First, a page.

New Credit -- 10%
In equal weight to the type of credit used is the number of new accounts opened as well as the number of recent credit checks (not including personal credit checks). FICO notes there is greater risk when multiple accounts are opened in a short period of time, and this is compounded for people without a lengthy credit history.

Improving a credit score can be done, and thankfully, the first step to doing so is understanding what pieces go into calculating it.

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4 in 5 Americans Are Ignoring Buffett's Warning

Don't be one of them.

Jun 12, 2015 at 5:01PM

Admitting fear is difficult.

So you can imagine how shocked I was to find out Warren Buffett recently told a select number of investors about the cutting-edge technology that's keeping him awake at night.

This past May, The Motley Fool sent 8 of its best stock analysts to Omaha, Nebraska to attend the Berkshire Hathaway annual shareholder meeting. CEO Warren Buffett and Vice Chairman Charlie Munger fielded questions for nearly 6 hours.
The catch was: Attendees weren't allowed to record any of it. No audio. No video. 

Our team of analysts wrote down every single word Buffett and Munger uttered. Over 16,000 words. But only two words stood out to me as I read the detailed transcript of the event: "Real threat."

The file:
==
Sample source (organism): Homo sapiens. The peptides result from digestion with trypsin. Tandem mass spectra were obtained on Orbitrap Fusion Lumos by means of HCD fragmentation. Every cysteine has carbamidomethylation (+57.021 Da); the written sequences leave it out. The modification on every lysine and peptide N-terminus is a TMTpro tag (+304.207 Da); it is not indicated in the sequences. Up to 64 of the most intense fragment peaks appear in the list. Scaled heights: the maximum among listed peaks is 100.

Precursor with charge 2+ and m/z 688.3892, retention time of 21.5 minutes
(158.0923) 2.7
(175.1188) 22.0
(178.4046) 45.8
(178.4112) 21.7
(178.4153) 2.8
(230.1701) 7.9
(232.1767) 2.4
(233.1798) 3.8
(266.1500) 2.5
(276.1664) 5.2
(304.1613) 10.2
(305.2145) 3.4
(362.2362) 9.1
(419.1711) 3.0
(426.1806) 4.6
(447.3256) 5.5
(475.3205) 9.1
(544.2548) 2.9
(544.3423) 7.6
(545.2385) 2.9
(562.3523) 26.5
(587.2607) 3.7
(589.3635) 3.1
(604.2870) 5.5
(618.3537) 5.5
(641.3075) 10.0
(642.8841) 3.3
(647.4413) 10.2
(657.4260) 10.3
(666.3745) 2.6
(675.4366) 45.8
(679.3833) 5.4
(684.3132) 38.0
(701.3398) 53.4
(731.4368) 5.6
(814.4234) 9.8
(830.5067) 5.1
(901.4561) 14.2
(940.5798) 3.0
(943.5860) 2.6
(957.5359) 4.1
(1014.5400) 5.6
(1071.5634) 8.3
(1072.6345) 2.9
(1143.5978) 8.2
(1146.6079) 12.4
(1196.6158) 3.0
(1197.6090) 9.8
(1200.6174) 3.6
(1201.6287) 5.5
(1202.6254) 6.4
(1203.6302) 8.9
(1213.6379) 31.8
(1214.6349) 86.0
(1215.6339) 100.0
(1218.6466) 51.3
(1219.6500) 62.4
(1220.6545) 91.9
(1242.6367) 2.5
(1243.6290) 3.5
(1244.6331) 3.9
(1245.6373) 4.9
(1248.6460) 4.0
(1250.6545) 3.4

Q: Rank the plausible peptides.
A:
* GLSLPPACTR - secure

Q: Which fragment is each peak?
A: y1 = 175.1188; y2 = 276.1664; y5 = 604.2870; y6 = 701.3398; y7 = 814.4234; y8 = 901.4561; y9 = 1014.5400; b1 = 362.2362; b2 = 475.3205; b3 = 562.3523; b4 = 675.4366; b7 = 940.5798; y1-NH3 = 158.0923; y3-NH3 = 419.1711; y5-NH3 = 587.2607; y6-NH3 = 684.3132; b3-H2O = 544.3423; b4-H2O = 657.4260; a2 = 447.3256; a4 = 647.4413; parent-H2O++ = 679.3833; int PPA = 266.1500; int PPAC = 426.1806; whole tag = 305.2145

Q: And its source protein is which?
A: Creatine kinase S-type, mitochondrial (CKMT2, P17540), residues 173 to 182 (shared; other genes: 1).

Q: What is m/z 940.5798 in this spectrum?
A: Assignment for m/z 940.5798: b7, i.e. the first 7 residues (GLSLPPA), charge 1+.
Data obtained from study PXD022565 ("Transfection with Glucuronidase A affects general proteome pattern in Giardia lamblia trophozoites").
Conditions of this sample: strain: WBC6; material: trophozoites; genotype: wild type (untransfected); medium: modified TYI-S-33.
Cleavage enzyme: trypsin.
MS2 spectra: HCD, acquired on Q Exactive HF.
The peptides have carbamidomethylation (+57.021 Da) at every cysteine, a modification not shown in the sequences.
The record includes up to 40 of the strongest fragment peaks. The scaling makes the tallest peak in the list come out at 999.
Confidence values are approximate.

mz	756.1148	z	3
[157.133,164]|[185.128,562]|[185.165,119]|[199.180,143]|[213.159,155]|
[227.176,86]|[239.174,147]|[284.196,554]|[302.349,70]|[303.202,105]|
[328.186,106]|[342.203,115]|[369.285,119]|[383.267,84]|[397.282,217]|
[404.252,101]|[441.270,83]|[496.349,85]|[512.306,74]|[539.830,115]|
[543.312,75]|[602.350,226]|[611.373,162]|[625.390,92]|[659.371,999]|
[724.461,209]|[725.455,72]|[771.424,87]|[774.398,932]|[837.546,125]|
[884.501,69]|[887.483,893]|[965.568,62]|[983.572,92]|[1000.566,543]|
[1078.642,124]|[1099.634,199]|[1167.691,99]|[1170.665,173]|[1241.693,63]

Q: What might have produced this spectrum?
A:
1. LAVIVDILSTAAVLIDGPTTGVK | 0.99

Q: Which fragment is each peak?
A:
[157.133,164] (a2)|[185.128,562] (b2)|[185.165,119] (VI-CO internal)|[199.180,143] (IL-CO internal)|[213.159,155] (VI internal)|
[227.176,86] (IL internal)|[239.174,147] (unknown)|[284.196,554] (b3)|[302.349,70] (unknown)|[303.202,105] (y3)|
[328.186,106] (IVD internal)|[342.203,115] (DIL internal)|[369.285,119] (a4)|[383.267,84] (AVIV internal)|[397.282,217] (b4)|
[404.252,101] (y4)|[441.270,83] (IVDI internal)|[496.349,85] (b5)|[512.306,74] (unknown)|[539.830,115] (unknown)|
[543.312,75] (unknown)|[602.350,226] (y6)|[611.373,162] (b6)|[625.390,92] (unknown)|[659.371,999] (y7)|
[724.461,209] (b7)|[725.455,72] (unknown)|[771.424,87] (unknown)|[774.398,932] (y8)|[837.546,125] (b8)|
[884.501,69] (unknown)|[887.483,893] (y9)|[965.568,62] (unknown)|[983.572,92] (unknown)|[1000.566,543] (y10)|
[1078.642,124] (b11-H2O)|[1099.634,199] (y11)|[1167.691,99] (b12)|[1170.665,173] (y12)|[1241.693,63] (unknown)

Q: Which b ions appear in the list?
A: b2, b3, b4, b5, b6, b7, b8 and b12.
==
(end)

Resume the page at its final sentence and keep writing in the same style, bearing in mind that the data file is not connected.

That's how Buffett responded when asked about this emerging market that is already expected to be worth more than $2 trillion in the U.S. alone. Google has already put some of its best engineers behind the technology powering this trend. 

The amazing thing is, while Buffett may be nervous, the rest of us can invest in this new industry BEFORE the old money realizes what hit them.

KPMG advises we're "on the cusp of revolutionary change" coming much "sooner than you think."

Even one legendary MIT professor had to recant his position that the technology was "beyond the capability of computer science." (He recently confessed to The Wall Street Journal that he's now a believer and amazed "how quickly this technology caught on.")

Yet according to one J.D. Power and Associates survey, only 1 in 5 Americans are even interested in this technology, much less ready to invest in it. Needless to say, you haven't missed your window of opportunity. 

Think about how many amazing technologies you've watched soar to new heights while you kick yourself thinking, "I knew about that technology before everyone was talking about it, but I just sat on my hands." 

Don't let that happen again. This time, it should be your family telling you, "I can't believe you knew about and invested in that technology so early on."

That's why I hope you take just a few minutes to access the exclusive research our team of analysts has put together on this industry and the one stock positioned to capitalize on this major shift.

Click here to learn about this incredible technology before Buffett stops being scared and starts buying!

David Hanson owns shares of Berkshire Hathaway and American Express. The Motley Fool recommends and owns shares of Berkshire Hathaway, Google, and Coca-Cola.We Fools don't all hold the same opinions, but we all believe that considering a diverse range of insights makes us better investors. The Motley Fool has a disclosure policy.